I have always had an understanding with spiders that if they would just stay out of my house then I would cause them no harm.

I stick to this pretty well, even if I find one on me while outside I just scream and flick, but I don’t squash it because that’s not our agreement. I mean, I don’t know if they are aware of our agreement but I stick to it.

For a while there was a spider in my mailbox and I am pretty sure it was the same one everyday with red markings and short, kind of hairy, legs (I shuddered while typing that.) I actually got kind of used to the little guy.

“Hi, spider,” I said sometimes while grabbing the mail. “Have a good day.”

Well, I think he misunderstood my intentions. I wanted to be friendly but not friends. I never asked if he wanted to ride along to town with me, but as I turned down the road to our house I suddenly noticed him just wandering along the dashboard.

“Oh no, spider. You shouldn’t be here. You are supposed to stay in the mailbox.”

I stopped in the middle of the road and rolled down the window, explaining that if he just left now there would be no further actions taken. But he didn’t leave, instead he sprang off my steering wheel and onto my lap.

When there is a spider in my car I am basically a danger to myself and all of those around me, but when a spider jumps on me in the car, I am a woman out of her head.

Since the spider disappeared after the incident, I was just left to blindly negotiate. I told him just to stay where he was unless he was somewhere on my body, and if that was the case then to kindly make the nearest exit.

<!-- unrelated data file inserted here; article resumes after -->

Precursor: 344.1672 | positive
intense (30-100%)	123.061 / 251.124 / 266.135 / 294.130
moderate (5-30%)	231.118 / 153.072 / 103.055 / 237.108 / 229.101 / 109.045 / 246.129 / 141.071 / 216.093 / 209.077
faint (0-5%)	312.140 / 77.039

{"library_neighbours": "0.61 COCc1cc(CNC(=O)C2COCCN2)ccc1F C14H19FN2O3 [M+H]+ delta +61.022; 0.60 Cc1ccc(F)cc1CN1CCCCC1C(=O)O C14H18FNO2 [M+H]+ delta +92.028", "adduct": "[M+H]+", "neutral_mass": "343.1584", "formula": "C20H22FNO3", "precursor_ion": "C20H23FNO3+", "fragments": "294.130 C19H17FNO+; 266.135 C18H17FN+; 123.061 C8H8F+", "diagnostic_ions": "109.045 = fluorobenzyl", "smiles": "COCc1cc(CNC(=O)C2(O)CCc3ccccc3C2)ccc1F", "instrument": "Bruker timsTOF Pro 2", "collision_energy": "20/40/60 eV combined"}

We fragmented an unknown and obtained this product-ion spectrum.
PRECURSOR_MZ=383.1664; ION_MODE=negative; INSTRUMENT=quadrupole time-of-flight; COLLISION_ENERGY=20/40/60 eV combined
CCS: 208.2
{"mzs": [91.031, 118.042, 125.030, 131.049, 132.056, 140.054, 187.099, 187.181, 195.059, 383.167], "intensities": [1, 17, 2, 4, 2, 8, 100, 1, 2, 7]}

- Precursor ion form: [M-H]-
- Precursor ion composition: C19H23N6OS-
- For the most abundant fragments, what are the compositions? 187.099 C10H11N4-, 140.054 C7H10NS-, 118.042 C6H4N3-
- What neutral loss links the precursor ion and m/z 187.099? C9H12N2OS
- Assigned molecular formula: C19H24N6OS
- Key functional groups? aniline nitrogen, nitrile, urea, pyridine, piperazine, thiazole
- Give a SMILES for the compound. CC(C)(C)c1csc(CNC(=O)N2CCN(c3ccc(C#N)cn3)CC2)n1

He never showed up, and so I just had to accept that there was a missing spider in my car. What I knew was that there was no choice but to move forward and continue driving safely home.

So that’s what I did. I drove and I remained calm while absolutely certain that spider was crawling somewhere on me. There was no choice but to keep going.

Life is like that sometimes. You just have to keep moving forward.

When my Dad and Mom were diagnosed with advanced cancer a few months apart, that’s what I had to do. Myself and my husband were the only ones in town to care for them, meanwhile raising our two little boys. We often felt like jumping out of the car, especially when it felt completely out of our control.

It was a nightmare watching them slowly wilt away side-by-side in their recliners, but we knew there was no choice but to keep going and safely help guide my parents home. Dad died in November 2018 and Mom followed a few months later in February 2019.

Let me tell you right now that God was in every bit of that. I don’t know why my parents had to go in such a way, but I do know that when Shawn and I grasped hands and asked Him to be near, He was.

When we couldn’t make another step forward, He took hold of us and kept us moving. Many days, I was ungrateful for that. Especially after they died and I felt that deep questioning and resentment of His plan, but He grabbed my hand and said, “One day you will understand. Until then, lean on me.”

So that’s what I did.

A spider in my car might pale in comparison to that — although it could be an ode to my dad who was the best spider killer of all time. But it was another time when I realized that moving forward, even when I didn’t want to, was the absolute best thing. It was the only way to get home.

That’s what our faith does, it gives Jesus the wheel to take us where He wants us to go. The road might be painful or scary along the way, but we can know that there is purpose in it.

As for the spider, I never saw him again — he might just live in my car now. I just hope he doesn’t find a nice girl and settle down with a family.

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